MapMaker: Livestock Meat Predominance by Country

MapMaker: Livestock Meat Predominance by Country

Differences in the geography, cultures, and economies of different places cause livestock production practices to vary between regions. Globally, livestock production is the largest use of land resources, with far-reaching effects on the environment, public health, and economic growth. Use this map layer to explore the most common livestock animals for countries around the world.


5 - 12+


Biology, Geographic Information Systems (GIS), Geography, Human Geography, Social Studies, Physical Geography, Conservation, Earth Science, Climatology


Map by National Geographic

With about 30 percent of the planet’s ice-free surfaces being used for livestock production, this industry is by far the largest use of land resources. The structure and methods of livestock production vary greatly with a location’s geography, economy, culture, and food needs, and these practices can have both positive and negative effects on the environment, public health, and economic growth. Raising livestock is also one of the fastest-growing categories of agriculture, depended on by people around the world for income and nutrition.

During the transition from hunter-gatherer lifestyles to stationary agricultural communities over 10,000 years ago, many species were domesticated and bred. Over time, this led to the livestock animals we are familiar with today such as pigs, cows, and sheep, many of which have become unsuited to live in the wild without food or shelter from humans. The modern livestock industry represents 34 percent of global food protein supply and supports at least 1.3 billion people.

Although some form of livestock production is necessary to provide for the global population, large-scale operations can cause significant harm to the land, water, and atmosphere. Converting land from forest to pastures for livestock is one of the leading reasons for tropical deforestation, and runoff contaminated by manure from livestock production pollutes groundwater, rivers, and lakes. Pesticides, which are used to protect pastures and crops for livestock feed, can contaminate soil and water and be toxic to birds, fish, and helpful insects. Large-scale, unsustainable strategies, called concentrated animal feeding operations or CAFOs, are substantial contributors to dangerous greenhouse gas emissions—livestock emit about 64 percent of total ammonia emissions and between 35 and 40 percent of methane emissions, contributing to acid rain and global climate change.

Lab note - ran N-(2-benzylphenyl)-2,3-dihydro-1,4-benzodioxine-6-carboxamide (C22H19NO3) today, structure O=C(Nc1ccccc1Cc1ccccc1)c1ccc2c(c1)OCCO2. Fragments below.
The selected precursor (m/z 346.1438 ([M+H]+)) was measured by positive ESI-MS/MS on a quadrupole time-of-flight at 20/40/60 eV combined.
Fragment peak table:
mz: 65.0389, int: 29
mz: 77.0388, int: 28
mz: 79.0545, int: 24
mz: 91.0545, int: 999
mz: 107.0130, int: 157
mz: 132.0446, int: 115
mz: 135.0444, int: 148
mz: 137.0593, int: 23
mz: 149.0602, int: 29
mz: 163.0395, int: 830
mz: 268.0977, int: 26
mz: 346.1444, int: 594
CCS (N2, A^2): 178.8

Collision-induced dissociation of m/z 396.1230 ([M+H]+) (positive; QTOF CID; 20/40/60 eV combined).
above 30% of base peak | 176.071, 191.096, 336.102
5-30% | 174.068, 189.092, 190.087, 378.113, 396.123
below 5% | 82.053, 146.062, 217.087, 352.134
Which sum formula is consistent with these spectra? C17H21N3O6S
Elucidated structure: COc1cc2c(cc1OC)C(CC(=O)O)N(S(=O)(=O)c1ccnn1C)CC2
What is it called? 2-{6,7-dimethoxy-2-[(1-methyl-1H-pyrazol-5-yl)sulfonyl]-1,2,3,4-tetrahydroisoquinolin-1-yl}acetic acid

On the other hand, not all techniques have the same impact, and sustainable livestock production has been an important part of human life for millennia. Methods of livestock production are very different in different parts of the world due to topography, weather, and the needs of the population. In countries like the United States, Brazil, and China, the scale of livestock production is much larger than countries with smaller populations and, therefore, less demand for food products. Lifestyle and culture can also influence the types of animals popular in livestock production, like in Bangladesh, where goats are allowed to graze around properties of rural or poverty-stricken families and can assist with food, clothing, and power. In Nepal, the most widely-practiced religion is Hinduism which views cows as a sacred symbol of life and discourages beef consumption—making other livestock animals (in this case, buffalo) more popular.

This map layer, with data from the Food and Agriculture Organization of the United Nations, shows the most common livestock species by quantity in 2020, including cattle, sheep, goats, horses, pigs, chicken, and duck. With livestock production, specifically CAFOs, contributing such a significant amount to global warming, it is important to be mindful of what you eat and where it comes from. Consider buying your protein from smaller livestock production operations, or including less meat in your diet altogether by joining the Meatless Monday campaign.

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GIS Specialist
Zoë Lieb, National Geographic Society
Eleanor Horvath, National Geographic Society
Last Updated

October 19, 2023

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